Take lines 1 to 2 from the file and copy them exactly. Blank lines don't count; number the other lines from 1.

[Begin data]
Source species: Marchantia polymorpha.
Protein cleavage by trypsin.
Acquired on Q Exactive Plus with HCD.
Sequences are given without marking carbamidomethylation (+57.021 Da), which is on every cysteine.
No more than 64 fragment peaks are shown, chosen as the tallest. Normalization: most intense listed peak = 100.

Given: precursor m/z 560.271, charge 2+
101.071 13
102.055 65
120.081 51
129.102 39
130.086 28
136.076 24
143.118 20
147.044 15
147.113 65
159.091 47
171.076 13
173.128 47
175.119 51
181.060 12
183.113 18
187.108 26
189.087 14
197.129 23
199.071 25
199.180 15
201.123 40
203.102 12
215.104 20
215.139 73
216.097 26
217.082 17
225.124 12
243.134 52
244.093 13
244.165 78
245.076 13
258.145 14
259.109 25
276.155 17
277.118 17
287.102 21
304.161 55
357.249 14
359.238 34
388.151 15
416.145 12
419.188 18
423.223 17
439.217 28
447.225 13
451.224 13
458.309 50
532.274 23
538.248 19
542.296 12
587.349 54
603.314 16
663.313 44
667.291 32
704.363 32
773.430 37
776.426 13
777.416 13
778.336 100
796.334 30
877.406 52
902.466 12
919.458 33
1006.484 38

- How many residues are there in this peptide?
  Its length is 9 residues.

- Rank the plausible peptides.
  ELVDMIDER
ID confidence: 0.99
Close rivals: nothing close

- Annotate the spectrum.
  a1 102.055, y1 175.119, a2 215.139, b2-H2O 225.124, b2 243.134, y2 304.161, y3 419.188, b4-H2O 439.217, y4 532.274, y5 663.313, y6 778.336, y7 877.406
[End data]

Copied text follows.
Source species: Marchantia polymorpha.
Protein cleavage by trypsin.